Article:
Note for Windows 10 users: DirectPlay seems to be deliberately crippled in Windows 10 even for clients. In the port negotiation phase, Windows 10 sends garbage instead of a port number, which leads the server to ignore it, and thus the game is not found. The solution is to install the functional DirectPlay libraries from the DirectX 9 redistributable (February 2010). Installing the redistributable is not enough, because it will not overwrite the stub libraries present in Windows 10. Instead, you need to extract the dxnt.cab file (with 7zip or the expand command) and copy the files dplaysvr.exe, dplayx.dll, dpnet.dll, dpnhpast.dll, dpnsvr.exe and dpwsockx.dll to your Windows\SysWOW64 folder (if you are running 64-bit Windows, otherwise it's system32), replacing the stub libraries there. Also note that by default Windows will not allow you to replace files in system folders. (It might be enough to copy these files to the Heroes3 folder, but it was not tested yet.) To replace system files, you have to either use a system file replacement tool, or command line tools to take ownership of the files, or boot from another OS (like Linux) to replace those files. In addition, it might be needed to pass the location of dplayx.dll, dpnet.dll and dpnhpast.dll to Windows\SysWOW64\regsvr32.exe on the command prompt in order to register those DLLs (though the DirectX installer should do that for you).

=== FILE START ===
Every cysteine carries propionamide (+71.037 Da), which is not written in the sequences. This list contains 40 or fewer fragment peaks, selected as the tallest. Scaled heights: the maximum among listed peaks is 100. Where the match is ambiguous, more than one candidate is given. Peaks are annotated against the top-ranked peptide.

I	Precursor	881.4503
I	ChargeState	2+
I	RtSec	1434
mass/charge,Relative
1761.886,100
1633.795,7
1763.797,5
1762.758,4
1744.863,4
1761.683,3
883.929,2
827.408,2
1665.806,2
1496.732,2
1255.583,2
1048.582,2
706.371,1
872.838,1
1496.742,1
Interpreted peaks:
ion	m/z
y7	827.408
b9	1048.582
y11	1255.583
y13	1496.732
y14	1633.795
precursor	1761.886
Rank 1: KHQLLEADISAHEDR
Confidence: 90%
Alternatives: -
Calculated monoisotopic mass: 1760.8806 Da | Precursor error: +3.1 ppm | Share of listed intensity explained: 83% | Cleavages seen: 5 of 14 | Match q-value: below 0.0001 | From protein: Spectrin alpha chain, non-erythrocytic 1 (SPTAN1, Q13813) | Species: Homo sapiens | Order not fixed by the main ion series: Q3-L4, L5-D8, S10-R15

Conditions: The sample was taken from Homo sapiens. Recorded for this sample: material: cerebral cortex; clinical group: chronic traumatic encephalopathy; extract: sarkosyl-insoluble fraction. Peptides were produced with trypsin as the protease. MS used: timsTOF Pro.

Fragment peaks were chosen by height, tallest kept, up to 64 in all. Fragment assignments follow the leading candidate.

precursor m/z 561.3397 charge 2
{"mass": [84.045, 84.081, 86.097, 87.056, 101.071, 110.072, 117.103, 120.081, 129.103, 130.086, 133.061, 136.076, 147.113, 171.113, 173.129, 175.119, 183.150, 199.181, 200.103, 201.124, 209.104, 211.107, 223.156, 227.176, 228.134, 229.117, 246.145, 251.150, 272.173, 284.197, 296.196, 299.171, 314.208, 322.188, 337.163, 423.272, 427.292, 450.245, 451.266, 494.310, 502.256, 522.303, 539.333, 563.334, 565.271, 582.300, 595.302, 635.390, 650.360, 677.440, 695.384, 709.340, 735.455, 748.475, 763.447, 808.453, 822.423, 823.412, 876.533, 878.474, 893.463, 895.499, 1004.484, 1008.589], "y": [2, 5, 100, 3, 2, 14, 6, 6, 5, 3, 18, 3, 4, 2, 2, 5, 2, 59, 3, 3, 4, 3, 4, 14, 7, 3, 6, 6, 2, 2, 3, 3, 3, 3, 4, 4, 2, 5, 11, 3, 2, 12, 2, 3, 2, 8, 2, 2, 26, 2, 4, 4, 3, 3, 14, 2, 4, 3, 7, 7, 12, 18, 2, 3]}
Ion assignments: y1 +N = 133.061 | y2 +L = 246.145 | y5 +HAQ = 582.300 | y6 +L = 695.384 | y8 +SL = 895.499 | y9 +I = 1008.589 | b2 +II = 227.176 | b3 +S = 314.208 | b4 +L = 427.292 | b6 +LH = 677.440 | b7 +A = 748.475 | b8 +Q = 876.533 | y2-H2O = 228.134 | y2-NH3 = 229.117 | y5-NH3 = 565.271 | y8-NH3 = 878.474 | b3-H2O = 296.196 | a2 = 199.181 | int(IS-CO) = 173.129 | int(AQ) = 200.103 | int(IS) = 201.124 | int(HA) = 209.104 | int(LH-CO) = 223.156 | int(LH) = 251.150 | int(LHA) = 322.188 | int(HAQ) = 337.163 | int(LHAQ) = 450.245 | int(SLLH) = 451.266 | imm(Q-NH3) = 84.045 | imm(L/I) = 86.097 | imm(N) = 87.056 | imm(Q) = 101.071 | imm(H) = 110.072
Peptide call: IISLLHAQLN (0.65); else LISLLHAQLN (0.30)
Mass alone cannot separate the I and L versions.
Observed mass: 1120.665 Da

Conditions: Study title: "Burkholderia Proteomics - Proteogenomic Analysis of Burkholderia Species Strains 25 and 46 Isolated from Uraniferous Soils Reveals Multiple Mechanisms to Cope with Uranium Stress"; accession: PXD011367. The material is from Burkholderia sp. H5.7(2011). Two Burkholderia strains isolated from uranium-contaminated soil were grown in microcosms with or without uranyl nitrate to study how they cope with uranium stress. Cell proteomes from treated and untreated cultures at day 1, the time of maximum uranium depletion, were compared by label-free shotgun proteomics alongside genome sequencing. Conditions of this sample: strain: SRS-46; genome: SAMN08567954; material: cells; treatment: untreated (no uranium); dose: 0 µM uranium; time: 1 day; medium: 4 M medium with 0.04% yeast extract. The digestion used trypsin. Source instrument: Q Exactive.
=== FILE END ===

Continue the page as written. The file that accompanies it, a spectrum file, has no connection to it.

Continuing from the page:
Note to Vista and later Windows users: The process above can also be used on other Windows versions to restore DirectPlay capabilities, which will allow you to host games in addition to joining them. (Tests show that dplaysvr.exe doesn't get started by default on these versions, so while it is possible to join games, it isn't possible to host them unless the procedure above is followed.)

Note on the HD mod: The HD mod puts its own dpwsockx.dll file into the Heroes3 folder, which overrides the system one. This causes hangs when trying to host. Once this file is removed or replaced with the one from the DirectX redistributable, the HD mod works fine online too.